Eyes In The Alley: Memories Of San Antonio And The Great Depression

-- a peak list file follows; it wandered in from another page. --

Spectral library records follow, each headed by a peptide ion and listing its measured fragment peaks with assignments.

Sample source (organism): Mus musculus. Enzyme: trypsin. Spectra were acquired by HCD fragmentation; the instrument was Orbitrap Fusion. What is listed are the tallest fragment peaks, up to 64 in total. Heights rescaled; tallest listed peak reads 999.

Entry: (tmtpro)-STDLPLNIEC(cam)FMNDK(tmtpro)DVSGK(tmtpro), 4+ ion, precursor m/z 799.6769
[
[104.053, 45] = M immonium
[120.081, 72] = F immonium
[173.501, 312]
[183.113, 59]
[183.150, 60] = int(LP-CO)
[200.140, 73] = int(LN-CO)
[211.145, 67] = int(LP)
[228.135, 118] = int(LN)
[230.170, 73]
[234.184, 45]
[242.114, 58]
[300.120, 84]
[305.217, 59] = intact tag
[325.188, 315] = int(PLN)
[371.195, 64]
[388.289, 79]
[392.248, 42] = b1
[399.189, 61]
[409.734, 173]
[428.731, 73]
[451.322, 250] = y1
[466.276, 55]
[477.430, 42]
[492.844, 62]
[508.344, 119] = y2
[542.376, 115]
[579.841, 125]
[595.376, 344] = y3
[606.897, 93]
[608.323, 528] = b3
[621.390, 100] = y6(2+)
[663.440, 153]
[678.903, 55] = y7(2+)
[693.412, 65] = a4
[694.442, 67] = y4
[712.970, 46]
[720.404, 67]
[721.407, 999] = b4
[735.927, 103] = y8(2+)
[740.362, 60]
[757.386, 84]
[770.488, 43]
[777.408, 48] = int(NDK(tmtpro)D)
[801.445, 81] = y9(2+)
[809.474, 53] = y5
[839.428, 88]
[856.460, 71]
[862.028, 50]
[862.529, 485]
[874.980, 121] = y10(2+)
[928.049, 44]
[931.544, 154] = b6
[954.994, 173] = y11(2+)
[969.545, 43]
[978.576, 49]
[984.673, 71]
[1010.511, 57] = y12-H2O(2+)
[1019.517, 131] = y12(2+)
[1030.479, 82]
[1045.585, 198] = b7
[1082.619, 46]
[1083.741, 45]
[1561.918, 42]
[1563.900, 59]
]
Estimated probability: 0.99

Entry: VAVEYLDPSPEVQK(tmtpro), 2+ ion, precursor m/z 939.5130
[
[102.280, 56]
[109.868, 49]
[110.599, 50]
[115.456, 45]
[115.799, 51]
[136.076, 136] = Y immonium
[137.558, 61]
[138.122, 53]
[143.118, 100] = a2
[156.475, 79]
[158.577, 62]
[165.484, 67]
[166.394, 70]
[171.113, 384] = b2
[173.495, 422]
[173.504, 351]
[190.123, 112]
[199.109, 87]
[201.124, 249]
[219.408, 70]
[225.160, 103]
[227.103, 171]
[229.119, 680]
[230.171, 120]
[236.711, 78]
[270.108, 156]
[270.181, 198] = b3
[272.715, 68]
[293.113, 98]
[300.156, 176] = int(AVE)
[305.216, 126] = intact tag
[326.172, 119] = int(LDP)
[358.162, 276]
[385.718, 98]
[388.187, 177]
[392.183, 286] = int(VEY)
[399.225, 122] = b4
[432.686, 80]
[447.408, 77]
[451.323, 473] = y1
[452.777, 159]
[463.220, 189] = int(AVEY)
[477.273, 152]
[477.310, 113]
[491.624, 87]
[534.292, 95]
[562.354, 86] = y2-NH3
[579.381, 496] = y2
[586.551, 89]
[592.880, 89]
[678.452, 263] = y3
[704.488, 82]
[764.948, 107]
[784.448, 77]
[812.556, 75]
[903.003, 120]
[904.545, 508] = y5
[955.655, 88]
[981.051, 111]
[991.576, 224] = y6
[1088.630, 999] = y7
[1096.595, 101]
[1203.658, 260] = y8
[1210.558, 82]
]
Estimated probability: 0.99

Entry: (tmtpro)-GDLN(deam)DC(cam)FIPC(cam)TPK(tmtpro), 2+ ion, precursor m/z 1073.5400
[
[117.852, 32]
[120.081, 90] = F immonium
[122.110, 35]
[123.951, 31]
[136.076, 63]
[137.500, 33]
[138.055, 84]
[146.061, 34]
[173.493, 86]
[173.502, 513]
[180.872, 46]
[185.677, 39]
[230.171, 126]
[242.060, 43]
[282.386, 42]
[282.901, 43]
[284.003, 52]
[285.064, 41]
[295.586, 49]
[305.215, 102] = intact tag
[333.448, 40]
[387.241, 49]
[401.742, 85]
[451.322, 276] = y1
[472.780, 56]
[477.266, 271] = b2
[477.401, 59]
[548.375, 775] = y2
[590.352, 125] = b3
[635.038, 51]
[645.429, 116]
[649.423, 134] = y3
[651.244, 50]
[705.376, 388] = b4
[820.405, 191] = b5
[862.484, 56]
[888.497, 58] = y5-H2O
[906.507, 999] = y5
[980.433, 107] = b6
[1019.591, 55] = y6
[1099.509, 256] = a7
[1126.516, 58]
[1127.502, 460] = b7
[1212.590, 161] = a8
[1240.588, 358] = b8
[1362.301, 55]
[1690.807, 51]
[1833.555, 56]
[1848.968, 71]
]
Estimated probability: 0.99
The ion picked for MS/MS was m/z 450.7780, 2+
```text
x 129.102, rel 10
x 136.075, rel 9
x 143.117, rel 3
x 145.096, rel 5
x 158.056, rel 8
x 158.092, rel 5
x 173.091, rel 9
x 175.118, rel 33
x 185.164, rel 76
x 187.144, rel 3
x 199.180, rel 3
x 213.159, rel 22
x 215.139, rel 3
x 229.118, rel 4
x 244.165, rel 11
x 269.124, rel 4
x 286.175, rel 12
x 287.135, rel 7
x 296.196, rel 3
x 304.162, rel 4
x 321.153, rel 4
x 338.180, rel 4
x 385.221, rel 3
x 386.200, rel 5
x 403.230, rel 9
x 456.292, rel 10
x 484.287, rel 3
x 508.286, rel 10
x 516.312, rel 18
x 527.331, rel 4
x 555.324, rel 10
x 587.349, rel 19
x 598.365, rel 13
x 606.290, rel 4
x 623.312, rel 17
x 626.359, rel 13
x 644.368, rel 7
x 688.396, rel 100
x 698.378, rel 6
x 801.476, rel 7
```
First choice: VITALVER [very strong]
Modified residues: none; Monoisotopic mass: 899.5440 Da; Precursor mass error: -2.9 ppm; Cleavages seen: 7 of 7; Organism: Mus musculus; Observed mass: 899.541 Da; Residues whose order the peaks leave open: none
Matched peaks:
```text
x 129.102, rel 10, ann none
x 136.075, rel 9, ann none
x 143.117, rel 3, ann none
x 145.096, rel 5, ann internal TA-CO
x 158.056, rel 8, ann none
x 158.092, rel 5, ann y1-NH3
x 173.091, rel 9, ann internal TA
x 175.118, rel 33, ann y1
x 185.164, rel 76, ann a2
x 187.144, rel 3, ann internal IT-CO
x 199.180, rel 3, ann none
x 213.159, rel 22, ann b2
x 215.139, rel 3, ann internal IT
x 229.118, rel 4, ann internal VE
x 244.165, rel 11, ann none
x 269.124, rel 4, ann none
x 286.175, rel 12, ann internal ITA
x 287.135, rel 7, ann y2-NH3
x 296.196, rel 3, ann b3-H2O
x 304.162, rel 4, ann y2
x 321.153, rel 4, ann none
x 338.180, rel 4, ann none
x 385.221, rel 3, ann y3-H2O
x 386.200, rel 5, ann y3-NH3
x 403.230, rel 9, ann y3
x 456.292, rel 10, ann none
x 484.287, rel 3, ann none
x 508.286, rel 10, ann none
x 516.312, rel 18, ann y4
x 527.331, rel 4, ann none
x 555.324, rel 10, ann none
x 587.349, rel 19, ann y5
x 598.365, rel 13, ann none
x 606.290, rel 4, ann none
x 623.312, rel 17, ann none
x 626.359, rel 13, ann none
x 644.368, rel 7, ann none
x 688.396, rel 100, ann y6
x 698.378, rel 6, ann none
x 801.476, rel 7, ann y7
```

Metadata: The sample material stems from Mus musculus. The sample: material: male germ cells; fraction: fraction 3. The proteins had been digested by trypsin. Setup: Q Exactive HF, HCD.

To most people, the Great Depression brings to mind shantytowns and fields buried in dust, breadlines and shuttered banks. For young Vallie Fletcher, it was a time when she startled her San Antonio neighbors by jumping off garage rooftops, convinced she can soar into the air. After all, thats what she did during a near-death experience at age two. It was a time when she looked into the face of a starving child, a face that would haunt her throughout her childhood. Segregation rules that did not make sense, sharing a classroom with four sets of twins, medical treatments and health rules that seemed as likely to kill as to cure, music and dance teachers collaborating with mothers who have seen too many Shirley Temple movies trying to turn children into performers--all and more are combined in this fascinating memoir of a time that to many is no more than a notation in a history book in a place where the past is as much a part of the infrastructure as the streets.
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